The Herald - May race debate help us discover shared humanity

Has race classification been so deeply etched on our human psyche that we can’t unshackle ourselves from its curse?

Our tragic divisive national history has fomented ethnic suspicion and distrust.

Critical race theorists pro-pose that whites are born guilty.

A Presbyterian theologian, John Frame, says: “The image of God belongs to every child of Adam, every human being.

“The Bible will not permit us to divide the human race into some who bear God’s im-age and some who do not.

“The image of God belongs to all races, all nationalities; it belongs to rich and poor, male and female, bond and free; it belongs to those who are dis-abled ... and it belongs to the unborn and those near death.”

Are the advocates of Black Lives Matter (BLM) and Critical Race Theory (CRT) intoxicated by the toxic philosophy of Karl Marx, whose objective was to create class resentment and social disorder?

In my view, modern Marxists and political activists in our beloved country have resuscitated old hatreds through the politics of resentment.

Labelling a person, a racist or bigot because they dare ex-press a different opinion is un-charitable, to say the least.

This leads to character assassination which may end a person’s career and their good standing in the community.

Current debate on these is-sues is often imprudently im-mature and hazardous.

The much-vaunted and publicized theory that SA is the Cradle of Humankind ironically and inadvertently proposes that the children of settlers are not colonizers, but the offspring of our common African ancestors, who by fate have returned home.

I wonder what the International Court of Justice will pronounce if based on this premise, objections to expropriation without compensation are lodged.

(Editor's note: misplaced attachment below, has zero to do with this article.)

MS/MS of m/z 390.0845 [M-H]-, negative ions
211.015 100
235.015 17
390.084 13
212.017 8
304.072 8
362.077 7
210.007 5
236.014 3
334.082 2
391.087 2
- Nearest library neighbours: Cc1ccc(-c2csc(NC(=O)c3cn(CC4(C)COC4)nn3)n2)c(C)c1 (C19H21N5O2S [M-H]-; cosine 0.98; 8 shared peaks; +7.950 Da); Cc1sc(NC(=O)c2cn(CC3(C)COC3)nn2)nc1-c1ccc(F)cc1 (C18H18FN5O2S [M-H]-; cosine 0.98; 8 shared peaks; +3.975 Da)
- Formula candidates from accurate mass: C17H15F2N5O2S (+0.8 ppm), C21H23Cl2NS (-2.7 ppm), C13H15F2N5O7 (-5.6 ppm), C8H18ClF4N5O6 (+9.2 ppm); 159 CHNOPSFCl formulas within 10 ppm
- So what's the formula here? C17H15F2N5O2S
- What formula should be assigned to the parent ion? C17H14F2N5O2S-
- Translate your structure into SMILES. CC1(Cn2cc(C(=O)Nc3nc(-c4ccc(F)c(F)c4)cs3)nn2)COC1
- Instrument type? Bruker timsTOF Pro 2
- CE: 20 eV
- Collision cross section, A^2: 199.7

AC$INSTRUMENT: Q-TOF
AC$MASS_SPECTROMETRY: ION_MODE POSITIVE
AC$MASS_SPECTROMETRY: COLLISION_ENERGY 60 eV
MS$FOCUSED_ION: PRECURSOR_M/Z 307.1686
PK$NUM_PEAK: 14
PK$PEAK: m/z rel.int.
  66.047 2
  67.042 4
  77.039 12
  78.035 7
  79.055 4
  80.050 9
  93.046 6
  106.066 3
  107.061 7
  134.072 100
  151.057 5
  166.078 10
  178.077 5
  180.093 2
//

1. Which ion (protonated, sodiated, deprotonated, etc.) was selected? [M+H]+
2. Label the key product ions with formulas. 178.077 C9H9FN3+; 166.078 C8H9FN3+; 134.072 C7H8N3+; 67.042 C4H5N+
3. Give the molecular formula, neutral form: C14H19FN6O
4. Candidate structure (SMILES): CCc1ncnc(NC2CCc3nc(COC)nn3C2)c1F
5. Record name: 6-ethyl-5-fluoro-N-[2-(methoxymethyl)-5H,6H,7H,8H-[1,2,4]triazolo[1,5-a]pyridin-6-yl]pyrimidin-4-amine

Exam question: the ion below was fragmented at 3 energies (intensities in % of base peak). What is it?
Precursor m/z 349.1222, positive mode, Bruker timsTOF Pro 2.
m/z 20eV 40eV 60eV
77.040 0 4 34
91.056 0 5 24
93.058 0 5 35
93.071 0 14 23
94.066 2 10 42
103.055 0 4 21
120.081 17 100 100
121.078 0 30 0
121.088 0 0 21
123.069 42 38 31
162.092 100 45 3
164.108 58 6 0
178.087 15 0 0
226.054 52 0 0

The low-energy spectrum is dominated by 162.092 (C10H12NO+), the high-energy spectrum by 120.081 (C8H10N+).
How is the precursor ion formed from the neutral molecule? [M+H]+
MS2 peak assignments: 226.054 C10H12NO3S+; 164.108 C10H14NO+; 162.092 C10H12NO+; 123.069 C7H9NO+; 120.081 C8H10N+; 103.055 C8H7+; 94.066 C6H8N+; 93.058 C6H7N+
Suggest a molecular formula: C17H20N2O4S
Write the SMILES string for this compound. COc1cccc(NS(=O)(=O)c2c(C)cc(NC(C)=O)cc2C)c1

Ancestry or DNA testing may open a Pandora’s Box of identity reclassification.

The late Emperor of Ethiopia, Lion of Judah Haile Selassie, was touted as an African messiah, only for it to be discovered that he was of Caucasian heritage.

Our own Julius Malema is a descendant of a non-African Semitic race.

Malema has boldly stated he is from the Lemba clan of  Zimbabwe.

The Hebrew chronicles contain the record of an Ethiopian queen’s liaison with Solomon.

Legend has it the queen insisted Solomon give their son the Ark of the Covenant as she hoped to return to Ethiopia.

The wise king, most likely, gave her a replica and to convince her of its authenticity he ordered seven Hebrew priests of the Kohanim to accompany the Ark.

These Jewish men married African women and thus the remnants of the Jewish Kohanim gene can be traced to Ethiopia.

Their descendants immigrated south and settled in Zimbabwe.

A clan called the Lemba or Buba in Zimbabwe still practices a form of Jewish rituals and even places a Star of David on their gravestones.

Genetic tests carried out by British scientists have con-firmed the Lemba tribesmen of Southern Africa have Jewish origins.

Malema, like Selassie, may discover he is less African than some descendants of the Boers who genetically can be traced to Khoisan or people of Malaysian origin.

The Bible states in Acts 17:26: “And [God] has made of one blood all the nations on the earth and has determined the times and boundaries of their habitation.”

Humbly, as a fourth-generation citizen of settler stock I consider myself, by classification, an Anglo-African.

May the “race” debate help us all to discover our common humanity.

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